Skip to content

The Dollhouse by Pauline Yates

The vintage dollhouse at the back of the antique store holds me captivated. The shingled roof, frosted glass windows, and carved front door are exquisite. The entire front wall opens on hinges and I’m eager to see inside. But the house is obviously a timeless treasure and I’m mindful of the ‘Do Not Touch’ sign pinned above it.

The house catches Katie’s attention, too. She kneels on the floor and peers through the window. Watching her reminds me of my childhood dollhouse. Oh, the hours I spent arranging furniture and playing house with my dolls. Katie’s the same age as I was then, and this dollhouse would be perfect for her.

Katie frowns. “She’s crying.”

“Who’s crying, darling?”

“The girl in the house. She wants to be let out.”

Crouching, I look through the window. The girl Katie refers to is a six-inch high doll wearing blonde ringlets and a grey nineteenth century pinafore dress. I smile; my sweet Katie and her vivid imagination. Already she brings this doll to life.

“Can I hold her, Mummy? Please?”

What harm could come from having a closer look? The dollhouse is solid timber and sturdily built, hardly an item easily broken. If I say no, what does that tell Katie? That I don’t trust her and I think she’ll break something? She’s the most careful child I know. The doll will be safe in her gentle hands.

I peek over my shoulder. The store owner is busy at the counter, and we’re partially concealed by a display stand.

“Let’s open it,” I whisper, to Katie’s delight.

Shifting so my body hides my eager hands, I tug the corner of the house. A hidden clasp releases with a soft click and the front panel swings open on creaky hinges. Reaching inside, I pluck out the doll. It’s hard and white and feels like bone, unlike any doll I’ve ever played with. Keeping a watchful eye on the shop owner, I give the doll to Katie.

Her eyes widen in wonderment. “She’s beautiful. Touch her hair, Mummy, it’s so soft.”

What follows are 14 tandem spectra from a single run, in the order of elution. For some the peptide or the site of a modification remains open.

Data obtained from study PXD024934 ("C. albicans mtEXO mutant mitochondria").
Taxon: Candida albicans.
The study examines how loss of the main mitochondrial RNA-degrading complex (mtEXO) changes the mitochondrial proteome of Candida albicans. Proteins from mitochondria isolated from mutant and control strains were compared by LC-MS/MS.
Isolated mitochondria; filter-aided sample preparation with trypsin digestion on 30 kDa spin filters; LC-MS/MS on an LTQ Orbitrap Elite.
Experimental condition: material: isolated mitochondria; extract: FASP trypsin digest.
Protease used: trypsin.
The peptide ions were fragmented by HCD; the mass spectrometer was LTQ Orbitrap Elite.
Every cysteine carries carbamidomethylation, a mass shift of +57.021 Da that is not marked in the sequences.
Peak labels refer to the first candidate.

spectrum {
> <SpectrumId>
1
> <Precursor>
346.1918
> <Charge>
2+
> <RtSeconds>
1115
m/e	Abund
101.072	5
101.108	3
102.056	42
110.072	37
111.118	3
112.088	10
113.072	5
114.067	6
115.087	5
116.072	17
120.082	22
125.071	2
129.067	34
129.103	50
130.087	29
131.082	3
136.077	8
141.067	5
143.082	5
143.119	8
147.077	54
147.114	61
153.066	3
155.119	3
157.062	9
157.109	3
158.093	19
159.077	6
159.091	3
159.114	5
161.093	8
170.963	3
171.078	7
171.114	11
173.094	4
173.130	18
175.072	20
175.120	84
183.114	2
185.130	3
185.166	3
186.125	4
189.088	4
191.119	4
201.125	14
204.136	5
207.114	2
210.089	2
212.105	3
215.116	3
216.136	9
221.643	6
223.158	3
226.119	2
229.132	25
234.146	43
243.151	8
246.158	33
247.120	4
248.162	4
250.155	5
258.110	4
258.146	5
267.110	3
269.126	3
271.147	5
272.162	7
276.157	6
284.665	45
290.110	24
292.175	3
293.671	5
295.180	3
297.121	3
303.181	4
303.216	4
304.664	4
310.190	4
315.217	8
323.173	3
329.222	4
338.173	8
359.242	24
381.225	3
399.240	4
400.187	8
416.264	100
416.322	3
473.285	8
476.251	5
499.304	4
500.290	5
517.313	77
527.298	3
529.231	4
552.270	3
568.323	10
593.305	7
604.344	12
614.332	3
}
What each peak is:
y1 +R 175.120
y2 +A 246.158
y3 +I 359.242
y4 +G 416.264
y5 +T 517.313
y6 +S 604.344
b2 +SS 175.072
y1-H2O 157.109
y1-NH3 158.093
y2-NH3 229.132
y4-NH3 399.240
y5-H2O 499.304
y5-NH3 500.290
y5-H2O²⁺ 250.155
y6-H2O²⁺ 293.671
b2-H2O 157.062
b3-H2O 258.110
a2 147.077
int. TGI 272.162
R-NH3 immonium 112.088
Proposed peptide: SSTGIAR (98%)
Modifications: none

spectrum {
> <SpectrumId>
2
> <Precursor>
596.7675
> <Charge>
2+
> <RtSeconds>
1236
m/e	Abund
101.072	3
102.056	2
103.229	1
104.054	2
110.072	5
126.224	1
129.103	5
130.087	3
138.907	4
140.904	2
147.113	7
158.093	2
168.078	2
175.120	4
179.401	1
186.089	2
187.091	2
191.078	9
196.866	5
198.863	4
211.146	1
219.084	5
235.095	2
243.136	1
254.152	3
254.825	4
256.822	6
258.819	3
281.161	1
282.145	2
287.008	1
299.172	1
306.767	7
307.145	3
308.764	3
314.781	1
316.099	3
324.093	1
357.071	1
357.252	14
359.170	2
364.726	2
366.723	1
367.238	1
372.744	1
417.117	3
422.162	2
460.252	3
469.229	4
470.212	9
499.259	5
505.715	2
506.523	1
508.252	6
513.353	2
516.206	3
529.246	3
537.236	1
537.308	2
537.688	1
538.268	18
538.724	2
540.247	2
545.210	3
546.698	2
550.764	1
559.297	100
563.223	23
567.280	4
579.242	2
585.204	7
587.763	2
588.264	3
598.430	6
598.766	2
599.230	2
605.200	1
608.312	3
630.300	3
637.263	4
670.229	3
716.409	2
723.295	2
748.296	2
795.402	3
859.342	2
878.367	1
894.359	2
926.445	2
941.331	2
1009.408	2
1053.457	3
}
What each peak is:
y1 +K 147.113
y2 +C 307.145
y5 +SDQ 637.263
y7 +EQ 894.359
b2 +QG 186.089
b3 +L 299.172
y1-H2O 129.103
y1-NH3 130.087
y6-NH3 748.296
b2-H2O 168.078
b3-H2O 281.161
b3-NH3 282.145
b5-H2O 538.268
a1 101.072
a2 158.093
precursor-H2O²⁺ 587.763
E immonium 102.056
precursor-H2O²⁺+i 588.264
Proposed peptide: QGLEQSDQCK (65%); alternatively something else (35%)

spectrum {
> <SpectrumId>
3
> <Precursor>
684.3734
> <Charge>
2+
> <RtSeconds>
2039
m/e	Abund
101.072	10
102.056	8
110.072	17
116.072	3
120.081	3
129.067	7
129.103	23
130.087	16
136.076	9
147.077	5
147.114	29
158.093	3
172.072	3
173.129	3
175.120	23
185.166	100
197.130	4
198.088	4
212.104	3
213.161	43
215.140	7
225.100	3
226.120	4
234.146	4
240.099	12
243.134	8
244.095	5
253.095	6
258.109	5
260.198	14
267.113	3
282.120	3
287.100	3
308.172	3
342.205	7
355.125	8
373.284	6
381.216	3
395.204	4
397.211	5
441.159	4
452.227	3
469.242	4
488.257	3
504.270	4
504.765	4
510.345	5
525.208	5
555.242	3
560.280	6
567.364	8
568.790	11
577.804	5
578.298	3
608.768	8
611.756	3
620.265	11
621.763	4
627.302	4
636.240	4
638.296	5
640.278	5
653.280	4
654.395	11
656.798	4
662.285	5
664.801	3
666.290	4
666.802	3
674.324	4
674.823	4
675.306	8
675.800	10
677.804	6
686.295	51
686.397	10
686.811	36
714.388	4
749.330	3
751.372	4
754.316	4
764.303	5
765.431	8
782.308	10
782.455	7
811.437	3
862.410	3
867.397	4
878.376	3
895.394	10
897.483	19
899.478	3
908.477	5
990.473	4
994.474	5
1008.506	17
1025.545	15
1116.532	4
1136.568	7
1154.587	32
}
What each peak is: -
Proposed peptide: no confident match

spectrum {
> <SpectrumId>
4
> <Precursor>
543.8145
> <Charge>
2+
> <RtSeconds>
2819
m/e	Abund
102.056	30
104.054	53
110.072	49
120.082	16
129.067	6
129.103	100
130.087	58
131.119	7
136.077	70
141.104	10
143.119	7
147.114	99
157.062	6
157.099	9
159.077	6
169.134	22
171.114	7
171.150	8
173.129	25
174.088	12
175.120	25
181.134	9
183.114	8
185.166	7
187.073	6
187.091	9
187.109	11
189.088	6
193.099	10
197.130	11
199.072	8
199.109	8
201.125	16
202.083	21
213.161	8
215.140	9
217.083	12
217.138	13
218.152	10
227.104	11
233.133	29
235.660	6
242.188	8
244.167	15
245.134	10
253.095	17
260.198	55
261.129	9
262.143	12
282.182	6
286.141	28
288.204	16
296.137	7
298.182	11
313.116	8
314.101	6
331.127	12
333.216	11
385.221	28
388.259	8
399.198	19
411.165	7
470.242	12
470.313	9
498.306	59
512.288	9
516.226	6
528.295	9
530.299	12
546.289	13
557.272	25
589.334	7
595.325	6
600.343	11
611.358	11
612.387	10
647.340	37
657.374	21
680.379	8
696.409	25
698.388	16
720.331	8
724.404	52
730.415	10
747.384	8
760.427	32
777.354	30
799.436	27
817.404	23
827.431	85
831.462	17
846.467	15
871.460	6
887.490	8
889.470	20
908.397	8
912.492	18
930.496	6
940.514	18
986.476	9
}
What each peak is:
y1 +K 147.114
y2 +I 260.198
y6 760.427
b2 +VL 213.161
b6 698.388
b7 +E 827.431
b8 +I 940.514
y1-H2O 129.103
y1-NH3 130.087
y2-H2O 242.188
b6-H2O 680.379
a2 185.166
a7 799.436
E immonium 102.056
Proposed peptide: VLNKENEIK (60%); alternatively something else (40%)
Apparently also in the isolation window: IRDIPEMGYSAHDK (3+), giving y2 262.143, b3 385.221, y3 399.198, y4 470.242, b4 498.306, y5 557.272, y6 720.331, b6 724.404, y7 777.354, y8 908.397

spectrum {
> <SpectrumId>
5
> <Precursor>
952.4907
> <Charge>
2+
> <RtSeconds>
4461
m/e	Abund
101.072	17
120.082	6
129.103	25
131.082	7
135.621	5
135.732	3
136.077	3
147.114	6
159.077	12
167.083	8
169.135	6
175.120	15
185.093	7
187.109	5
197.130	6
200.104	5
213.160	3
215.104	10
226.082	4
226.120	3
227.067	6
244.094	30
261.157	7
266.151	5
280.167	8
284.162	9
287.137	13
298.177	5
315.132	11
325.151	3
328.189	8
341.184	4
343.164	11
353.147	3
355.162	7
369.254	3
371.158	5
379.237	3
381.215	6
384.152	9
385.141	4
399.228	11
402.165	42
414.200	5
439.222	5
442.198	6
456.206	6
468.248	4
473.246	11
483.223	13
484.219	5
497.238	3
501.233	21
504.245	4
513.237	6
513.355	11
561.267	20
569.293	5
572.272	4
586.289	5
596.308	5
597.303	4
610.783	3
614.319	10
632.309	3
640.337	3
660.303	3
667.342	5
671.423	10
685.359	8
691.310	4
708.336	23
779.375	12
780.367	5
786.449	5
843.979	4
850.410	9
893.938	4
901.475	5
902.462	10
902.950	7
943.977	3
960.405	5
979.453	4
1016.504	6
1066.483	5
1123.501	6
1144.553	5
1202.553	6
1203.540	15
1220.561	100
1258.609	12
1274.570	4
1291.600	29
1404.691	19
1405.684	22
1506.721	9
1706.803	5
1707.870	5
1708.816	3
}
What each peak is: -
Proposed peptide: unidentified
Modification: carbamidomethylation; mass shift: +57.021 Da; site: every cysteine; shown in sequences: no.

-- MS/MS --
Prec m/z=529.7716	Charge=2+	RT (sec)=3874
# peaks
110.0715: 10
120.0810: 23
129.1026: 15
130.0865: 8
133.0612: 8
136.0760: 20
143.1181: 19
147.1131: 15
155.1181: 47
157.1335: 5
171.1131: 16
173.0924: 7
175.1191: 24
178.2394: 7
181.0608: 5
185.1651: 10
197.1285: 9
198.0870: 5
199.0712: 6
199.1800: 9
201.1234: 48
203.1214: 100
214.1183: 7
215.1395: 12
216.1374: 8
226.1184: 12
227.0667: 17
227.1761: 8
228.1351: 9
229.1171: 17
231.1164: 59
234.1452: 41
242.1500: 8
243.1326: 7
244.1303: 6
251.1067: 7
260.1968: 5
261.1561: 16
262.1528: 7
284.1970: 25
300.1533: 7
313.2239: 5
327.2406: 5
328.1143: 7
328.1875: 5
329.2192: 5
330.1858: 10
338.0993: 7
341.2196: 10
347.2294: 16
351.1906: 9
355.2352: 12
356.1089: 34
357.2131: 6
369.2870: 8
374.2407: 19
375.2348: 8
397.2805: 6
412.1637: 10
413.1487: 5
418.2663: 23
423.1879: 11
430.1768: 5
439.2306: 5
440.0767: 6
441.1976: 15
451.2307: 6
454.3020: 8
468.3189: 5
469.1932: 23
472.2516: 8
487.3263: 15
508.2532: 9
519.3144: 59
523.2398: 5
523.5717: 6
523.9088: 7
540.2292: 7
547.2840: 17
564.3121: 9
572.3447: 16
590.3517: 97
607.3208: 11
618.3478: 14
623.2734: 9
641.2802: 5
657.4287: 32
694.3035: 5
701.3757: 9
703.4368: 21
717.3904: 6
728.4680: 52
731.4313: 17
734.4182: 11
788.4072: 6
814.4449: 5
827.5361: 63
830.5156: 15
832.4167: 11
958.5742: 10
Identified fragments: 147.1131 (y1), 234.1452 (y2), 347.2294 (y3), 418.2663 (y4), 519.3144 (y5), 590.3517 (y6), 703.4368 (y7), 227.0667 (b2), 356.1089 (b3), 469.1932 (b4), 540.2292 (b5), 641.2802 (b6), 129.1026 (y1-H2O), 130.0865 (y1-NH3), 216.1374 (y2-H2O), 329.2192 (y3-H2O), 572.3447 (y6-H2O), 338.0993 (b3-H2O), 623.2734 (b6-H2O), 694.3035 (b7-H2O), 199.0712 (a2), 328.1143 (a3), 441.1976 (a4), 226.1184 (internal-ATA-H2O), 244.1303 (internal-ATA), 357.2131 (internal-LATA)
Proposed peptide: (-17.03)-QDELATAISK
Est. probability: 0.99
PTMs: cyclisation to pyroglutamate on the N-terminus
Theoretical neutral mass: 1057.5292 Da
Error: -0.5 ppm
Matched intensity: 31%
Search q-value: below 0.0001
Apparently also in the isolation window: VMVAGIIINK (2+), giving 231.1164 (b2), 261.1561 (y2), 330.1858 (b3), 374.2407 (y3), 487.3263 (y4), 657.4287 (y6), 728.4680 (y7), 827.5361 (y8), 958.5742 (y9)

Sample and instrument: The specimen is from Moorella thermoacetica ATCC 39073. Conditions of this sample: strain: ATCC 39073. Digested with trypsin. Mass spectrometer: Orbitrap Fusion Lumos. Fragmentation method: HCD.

I stroke the doll’s hair and the child in me wishes to brush it until it shines like spun gold. “She might be a princess. What do you think her name is?”

Katie gives a little shriek. “It moved.”


I stare at the doll. Is it my imagination or has it grown larger? Katie whimpers and drops it. I catch the doll before it hits the floor, but it squirms in my hand. Horrified, I drop it. The doll’s mouth parts and it expels a soft gasp.

The doll continues to grow at a speed that whips up a wind. It swirls around us like a mini tornado. I clutch Katie to me, but the wind shapes into a funnel, lifts us up like loose confetti and blows us into the dollhouse.

We hit the floor with a thud. Behind us, the front panel swings shut and closes with a snap. Jumping up, I look around, alarmed. The inside of this dollhouse is as big as our real house. So is the furniture, a table, beds, and chairs. How did it grow big like the doll?

Kate clings to my leg. “Mummy, I’m scared.”

Terrified, I run to the front wall and push. It doesn’t swing open. I try the door, then the windows, but all refuse to budge. We’re trapped.

Outside, the giant doll scrambles to her feet. I gasp, horrified. Not a giant. Not even a doll. It’s a real girl about the same age as Katie. The dollhouse didn’t grow bigger, either. We shrank. I opened the door to something evil, and now it holds us captive.

The shop owner arrives and shoos the girl away. He mutters about irresponsible parents and returns to the counter. I pound on the window and scream for help, but my arms stiffen and my voice dries in my throat. Standing beside me, Katie cries, her face turning bone white.

About the author
Pauline Yates is the Australia author of Memories Don’t Lie, a fast-paced science fiction novel inspired by her love for dark and dangerous action and adventure. Her short-form horror and dark fiction appear in numerous publications in Australia and abroad. She loves writing at midnight when her muse is the most volatile, and enjoys taking pictures of the sunrise, if she wakes up in time. Visit her website at